• Speakers include: Lieutenant governor nominee Dianne Primavera, 5th Congressional District nominee Stephany Rose Spaulding, 2nd Congressional District nominee Joe Neguse, Attorney General nominee Phil Weiser, CU Regent At-Large nominee Lesley Smith, Treasurer nominee Dave Young
• RSVP online here.

Colorado Springs Canvass Launch

• 4 p.m. to 5 p.m.
• El Paso County Field Office, 506 W. Colorado Ave.
• Speakers include: Primavera, Spaulding, Neguse
• RSVP online here.

Church Rally & Service with Stephany Rose Spaulding

• 5:30 p.m. to 6:30 p.m.
• Relevant Word Christian Cultural Center, 1040 S Institute St.
• Speakers include: Spaulding, Pastor Promise Lee, NAACP President Rosemary Lytle, Secretary of State nominee Jena Griswold, state Rep. Tony Exum, Primavera, Weiser
• RSVP online here.


Republican gubernatorial candidate Walker Stapleton trails Democrat Jared Polis by 5 to 8 points in the latest polls. - JEFFERY BEALL WIA WIKIMEDIA.COM
  • Jeffery Beall wia Wikimedia.com
  • Republican gubernatorial candidate Walker Stapleton trails Democrat Jared Polis by 5 to 8 points in the latest polls.

The Colorado Republican Party is turning up the heat in El Paso County, too. Attorney general candidate George Brauchler and gubernatorial candidate Walker Stapleton will both speak in Colorado Springs as part of their get-out-the-vote tours, says state GOP spokesperson Daniel Cole. More info below:

George Brauchler

• Friday, Nov. 2 at 1 p.m.
• El Paso County Victory Office, 5145 Centennial Blvd., Suite 101

Walker Stapleton and Rep. Lang Sias

• Monday, Nov. 5 from 5:30 p.m. to 6:30 p.m.
• El Paso County Victory Office, 5145 Centennial Blvd., Suite 101
• RSVP online here.

A telephone survey of 500 likely voters, released Nov. 1 by conservative polling firm Magellan Strategies, showed Polis with a 5-point lead over Stapleton, 2 percentage points less than the same firm's survey results three weeks prior. The survey also showed enthusiasm growing among members of both parties — 66 percent of people rated their interest in the election as a 10 on a 10-point scale, compared with 47 percent of respondents Oct. 8.

But the survey, in the interest of consistency, did not account for a slightly lower Republican turnout than what had been expected three weeks ago. And even Magellan's conclusion looks good for Polis: "With less than a week remaining in the 2018 election cycle, the election for Colorado Governor appears to be tightening slightly. However this survey, along with the two prior public surveys we have released this election cycle have consistently measured Jared Polis with a lead of 5 to 7 points. Taking that survey data into account and a real chance that Democrat and unaffiliated turnout will exceed 2014 levels, it is safe to say that Jared Polis has the inside track of becoming the next Governor of Colorado. We shall see."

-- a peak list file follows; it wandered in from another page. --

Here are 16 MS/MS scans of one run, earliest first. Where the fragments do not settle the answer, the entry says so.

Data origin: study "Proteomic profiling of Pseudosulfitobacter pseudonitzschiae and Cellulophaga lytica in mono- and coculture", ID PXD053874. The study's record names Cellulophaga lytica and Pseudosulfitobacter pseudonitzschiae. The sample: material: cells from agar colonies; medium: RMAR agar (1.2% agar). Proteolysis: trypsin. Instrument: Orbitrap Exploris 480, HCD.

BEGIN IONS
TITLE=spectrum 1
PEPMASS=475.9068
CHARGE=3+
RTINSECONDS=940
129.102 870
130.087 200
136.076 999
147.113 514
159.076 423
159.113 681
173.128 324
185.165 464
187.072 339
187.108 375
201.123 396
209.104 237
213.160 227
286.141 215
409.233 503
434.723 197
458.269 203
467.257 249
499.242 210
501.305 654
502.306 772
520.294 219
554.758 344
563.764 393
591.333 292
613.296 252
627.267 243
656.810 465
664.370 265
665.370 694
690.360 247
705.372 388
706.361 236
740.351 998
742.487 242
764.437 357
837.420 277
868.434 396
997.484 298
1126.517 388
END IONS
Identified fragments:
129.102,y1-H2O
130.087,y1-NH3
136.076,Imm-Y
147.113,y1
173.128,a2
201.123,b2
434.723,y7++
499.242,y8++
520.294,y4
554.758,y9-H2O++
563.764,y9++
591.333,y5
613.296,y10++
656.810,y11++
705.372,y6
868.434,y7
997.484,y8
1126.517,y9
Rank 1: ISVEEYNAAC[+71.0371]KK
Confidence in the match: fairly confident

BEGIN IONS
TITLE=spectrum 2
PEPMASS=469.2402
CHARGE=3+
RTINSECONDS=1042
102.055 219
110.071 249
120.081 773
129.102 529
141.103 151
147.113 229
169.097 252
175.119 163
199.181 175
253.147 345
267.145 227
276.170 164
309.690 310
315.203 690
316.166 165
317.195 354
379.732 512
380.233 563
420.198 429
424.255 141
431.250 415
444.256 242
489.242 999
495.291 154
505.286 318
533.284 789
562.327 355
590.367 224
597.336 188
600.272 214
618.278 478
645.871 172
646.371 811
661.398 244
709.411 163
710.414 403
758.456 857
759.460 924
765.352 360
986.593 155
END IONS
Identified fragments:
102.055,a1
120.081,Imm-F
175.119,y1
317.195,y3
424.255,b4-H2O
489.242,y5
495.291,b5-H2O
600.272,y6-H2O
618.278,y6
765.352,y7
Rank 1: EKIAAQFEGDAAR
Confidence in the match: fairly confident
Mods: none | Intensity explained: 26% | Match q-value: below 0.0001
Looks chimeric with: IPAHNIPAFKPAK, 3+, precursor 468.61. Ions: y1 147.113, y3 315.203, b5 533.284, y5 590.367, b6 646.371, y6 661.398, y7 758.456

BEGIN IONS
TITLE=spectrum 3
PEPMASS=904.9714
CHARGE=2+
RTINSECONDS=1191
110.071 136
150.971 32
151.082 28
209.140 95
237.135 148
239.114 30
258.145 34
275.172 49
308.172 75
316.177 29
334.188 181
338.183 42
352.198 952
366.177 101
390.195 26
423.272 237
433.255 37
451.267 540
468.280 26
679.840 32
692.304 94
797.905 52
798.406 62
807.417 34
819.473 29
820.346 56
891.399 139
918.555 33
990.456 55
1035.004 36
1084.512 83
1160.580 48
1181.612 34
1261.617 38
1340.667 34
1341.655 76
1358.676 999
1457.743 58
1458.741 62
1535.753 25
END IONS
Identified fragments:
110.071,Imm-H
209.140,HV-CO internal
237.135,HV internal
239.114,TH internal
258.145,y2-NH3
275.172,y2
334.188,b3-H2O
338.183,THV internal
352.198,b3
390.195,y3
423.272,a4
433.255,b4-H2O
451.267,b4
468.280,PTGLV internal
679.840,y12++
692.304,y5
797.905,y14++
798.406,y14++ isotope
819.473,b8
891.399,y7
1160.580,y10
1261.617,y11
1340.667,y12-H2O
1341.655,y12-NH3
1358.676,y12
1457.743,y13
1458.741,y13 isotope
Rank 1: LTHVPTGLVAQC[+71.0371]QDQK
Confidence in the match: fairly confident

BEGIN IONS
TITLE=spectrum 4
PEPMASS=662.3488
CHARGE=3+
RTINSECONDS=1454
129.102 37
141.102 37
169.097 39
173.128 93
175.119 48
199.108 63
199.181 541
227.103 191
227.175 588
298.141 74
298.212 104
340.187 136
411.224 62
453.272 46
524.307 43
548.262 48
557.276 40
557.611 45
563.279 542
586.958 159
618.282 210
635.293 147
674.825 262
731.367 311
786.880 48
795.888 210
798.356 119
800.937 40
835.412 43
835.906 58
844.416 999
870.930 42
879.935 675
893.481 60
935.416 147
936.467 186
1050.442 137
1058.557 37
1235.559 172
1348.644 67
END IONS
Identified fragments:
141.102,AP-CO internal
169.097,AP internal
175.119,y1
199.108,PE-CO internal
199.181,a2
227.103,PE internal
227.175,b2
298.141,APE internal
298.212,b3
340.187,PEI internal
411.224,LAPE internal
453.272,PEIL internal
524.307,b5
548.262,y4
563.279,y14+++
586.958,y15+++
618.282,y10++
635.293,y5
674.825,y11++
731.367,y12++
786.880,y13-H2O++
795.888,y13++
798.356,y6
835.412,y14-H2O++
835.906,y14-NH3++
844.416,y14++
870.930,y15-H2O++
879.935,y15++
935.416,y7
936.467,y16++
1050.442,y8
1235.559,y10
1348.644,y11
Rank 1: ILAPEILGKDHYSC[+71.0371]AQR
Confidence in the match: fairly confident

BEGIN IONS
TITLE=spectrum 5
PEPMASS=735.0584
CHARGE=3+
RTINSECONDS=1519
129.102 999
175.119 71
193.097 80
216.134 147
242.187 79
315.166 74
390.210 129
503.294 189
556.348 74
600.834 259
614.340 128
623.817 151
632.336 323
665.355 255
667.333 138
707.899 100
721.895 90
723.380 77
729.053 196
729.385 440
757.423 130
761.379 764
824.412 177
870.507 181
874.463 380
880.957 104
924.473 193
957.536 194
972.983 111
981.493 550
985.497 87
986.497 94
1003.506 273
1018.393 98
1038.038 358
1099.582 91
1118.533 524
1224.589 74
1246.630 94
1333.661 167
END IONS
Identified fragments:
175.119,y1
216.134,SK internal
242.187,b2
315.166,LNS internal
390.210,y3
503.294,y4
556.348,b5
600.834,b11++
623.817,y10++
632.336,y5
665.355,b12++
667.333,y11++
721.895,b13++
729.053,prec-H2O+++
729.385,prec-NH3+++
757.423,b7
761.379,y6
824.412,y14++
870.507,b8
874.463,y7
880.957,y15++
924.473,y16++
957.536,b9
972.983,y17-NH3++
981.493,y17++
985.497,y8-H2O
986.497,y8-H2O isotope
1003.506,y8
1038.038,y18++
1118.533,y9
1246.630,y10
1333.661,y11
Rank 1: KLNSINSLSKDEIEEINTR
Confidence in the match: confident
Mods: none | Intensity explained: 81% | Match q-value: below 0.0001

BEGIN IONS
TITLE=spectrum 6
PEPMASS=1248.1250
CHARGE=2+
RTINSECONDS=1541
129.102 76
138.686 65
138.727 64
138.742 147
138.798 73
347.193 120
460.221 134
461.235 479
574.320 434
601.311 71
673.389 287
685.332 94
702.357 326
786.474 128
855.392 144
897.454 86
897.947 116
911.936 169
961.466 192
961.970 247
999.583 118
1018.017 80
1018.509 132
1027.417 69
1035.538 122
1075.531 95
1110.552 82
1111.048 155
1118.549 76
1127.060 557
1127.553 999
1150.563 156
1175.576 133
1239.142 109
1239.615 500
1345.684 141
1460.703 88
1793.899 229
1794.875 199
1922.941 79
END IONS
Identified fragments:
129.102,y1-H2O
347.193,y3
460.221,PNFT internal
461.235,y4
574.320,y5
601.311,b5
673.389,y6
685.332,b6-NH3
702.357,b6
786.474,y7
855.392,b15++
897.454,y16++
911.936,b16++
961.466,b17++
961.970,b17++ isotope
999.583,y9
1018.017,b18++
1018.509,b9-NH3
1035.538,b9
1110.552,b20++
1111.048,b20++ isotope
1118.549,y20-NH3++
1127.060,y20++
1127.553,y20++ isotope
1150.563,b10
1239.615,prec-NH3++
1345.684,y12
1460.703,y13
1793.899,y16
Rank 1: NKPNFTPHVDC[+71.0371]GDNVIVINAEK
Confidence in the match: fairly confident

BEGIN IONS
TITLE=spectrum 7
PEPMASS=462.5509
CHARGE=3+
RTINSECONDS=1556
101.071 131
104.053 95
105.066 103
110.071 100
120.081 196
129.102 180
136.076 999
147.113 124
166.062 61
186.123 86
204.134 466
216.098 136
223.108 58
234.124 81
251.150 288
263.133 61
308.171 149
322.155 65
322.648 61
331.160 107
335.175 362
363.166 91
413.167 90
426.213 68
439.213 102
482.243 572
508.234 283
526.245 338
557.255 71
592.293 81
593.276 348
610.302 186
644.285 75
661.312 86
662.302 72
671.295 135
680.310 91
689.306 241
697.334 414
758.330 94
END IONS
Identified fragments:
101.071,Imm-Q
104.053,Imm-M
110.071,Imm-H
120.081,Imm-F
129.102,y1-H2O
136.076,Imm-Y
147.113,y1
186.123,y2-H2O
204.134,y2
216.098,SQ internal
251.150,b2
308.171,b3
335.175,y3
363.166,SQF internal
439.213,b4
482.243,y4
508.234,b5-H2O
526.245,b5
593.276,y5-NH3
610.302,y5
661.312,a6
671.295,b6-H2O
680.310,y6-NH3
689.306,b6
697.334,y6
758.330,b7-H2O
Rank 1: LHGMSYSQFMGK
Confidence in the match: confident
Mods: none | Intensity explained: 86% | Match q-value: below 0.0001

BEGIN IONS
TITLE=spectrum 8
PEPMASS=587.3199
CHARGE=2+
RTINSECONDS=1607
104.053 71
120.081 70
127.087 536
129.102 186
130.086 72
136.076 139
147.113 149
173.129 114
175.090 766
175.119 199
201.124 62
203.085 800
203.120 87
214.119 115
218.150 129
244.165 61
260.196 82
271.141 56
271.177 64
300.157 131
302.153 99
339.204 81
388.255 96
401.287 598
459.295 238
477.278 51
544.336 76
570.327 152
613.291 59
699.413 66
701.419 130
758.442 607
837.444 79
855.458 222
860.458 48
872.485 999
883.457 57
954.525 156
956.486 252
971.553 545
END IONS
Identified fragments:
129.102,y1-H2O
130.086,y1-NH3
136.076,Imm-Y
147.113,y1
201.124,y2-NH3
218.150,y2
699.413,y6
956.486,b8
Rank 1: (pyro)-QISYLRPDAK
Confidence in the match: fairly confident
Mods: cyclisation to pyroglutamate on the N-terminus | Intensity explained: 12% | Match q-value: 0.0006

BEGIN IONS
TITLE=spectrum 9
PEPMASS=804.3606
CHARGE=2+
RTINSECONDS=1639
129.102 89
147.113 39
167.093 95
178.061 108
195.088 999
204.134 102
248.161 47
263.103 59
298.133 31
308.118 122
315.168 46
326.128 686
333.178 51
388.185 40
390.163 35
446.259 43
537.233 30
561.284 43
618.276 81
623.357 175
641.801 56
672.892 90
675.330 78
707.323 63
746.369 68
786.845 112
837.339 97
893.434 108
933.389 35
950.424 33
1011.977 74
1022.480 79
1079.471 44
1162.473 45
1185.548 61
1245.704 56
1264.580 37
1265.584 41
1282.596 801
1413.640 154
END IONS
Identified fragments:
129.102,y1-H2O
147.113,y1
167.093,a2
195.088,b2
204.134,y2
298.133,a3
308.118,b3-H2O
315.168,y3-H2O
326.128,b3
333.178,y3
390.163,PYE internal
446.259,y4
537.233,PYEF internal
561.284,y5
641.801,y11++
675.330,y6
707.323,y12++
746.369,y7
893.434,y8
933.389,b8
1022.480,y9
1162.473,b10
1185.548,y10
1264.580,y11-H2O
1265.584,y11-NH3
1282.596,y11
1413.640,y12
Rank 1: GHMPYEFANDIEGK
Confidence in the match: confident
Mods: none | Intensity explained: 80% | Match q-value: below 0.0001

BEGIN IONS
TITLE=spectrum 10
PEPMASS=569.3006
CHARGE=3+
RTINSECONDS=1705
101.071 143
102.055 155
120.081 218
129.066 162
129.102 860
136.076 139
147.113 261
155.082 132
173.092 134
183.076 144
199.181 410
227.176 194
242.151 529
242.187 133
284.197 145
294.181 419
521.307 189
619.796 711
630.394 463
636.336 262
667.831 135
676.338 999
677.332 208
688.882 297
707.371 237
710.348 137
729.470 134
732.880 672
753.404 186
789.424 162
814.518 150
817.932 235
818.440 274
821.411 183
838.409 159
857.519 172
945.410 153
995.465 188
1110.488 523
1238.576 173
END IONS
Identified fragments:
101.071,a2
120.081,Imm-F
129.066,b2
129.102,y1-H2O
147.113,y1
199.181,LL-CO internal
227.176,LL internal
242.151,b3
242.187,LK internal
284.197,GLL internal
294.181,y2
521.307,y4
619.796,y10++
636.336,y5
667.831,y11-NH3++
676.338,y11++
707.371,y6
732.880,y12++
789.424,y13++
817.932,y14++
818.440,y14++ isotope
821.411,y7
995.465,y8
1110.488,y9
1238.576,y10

On the same day, a survey by a liberal consortium that included Keating Research, OnSight Public Affairs and Martin Campaigns showed Polis with an 8-point lead over Stapleton. The survey cites "weak Republican turnout and robust Unaffiliated voter support for Polis (53% vs. 32% for Stapleton)" as factors in Polis' likely victory.

Election watchers note that Republican turnout has taken a dive since the last midterm election.

Over 50,000 fewer Republicans had turned in ballots by Oct. 31 of this year compared with 2014, according to Magellan Strategies. By contrast, almost 40,000 more Democrats had voted by Oct. 31 of this year than Oct. 31 of 2014.

And while in 2014, Republican turnout was 28 percent higher than Democratic turnout as of Oct. 31, elections data from the Secretary of State's office shows Republicans leading by less than 1 percent on Nov. 1 of this year.

COLORADO SECRETARY OF STATE
  • Colorado Secretary of State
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Thursday, October 25, 2018